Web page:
After weeks of national angst generated when a white police officer shot an unarmed black man on the streets of Ferguson, Mo., perhaps it is time we have an honest discussion about race in America. But if we do so, the voices should not be restricted to those who carry a sense of racial grievance and blame racism as the root cause of all the problems that afflict the black community.
Jason Riley, a Wall Street Journal editorial board member and author of "Please Stop Helping Us: How Liberals Make It Harder for Blacks To Succeed," is certainly one man who should be listened to.
Riley is not oblivious to police bias. He recounts, in what is a very personal book, several incidents in which, as a young black man, police pulled him over when he was driving through white neighborhoods or high-crime areas, suspecting he might be up to no good, based solely on demographics.
In the early 1990s, while driving home from work as a sportswriter late one night through Washington, D.C., he got a harsh taste of what it sometimes means to be a young black man.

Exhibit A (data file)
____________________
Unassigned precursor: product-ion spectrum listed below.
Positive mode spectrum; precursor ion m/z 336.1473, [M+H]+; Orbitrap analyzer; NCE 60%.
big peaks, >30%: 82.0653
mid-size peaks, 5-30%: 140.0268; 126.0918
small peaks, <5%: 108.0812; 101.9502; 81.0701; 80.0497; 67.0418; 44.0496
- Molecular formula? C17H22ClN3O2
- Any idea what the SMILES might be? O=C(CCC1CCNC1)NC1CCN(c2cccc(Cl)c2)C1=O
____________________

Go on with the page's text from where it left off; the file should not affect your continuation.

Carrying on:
"I was sitting at a red light when no fewer than four squad cars converged on me, lights flashing and sirens screaming," he writes. "Seconds later police officers were pointing guns at me as I sat cowering."
The police ordered him out of the vehicle, pushed him to the ground and handcuffed him, while two officers kept their guns pointed at him. A few minutes later they let him go, explaining he fit the description of a suspected gunrunner from New York (his license plates were from the Empire State).
The incident, far more traumatic than the one Attorney General Eric Holder recounted in the wake of the Ferguson shooting about being stopped by the police while running to a movie in Georgetown, didn't leave Riley embittered and angry, however. Nor did a series of other slights and suspicions, such as being followed in stores and while driving around white neighborhoods when visiting friends.
Why? Because he recognized that the behavior of all too many young black men makes many people -- including other blacks -- fearful. Riley recounts the statistics on crimes committed by blacks, most importantly young black men, from a variety of sources.
Linda Chavez is chairman of the Center for Equal Opportunity and author of Betrayal: How Union Bosses Shake Down Their Members and Corrupt American Politics .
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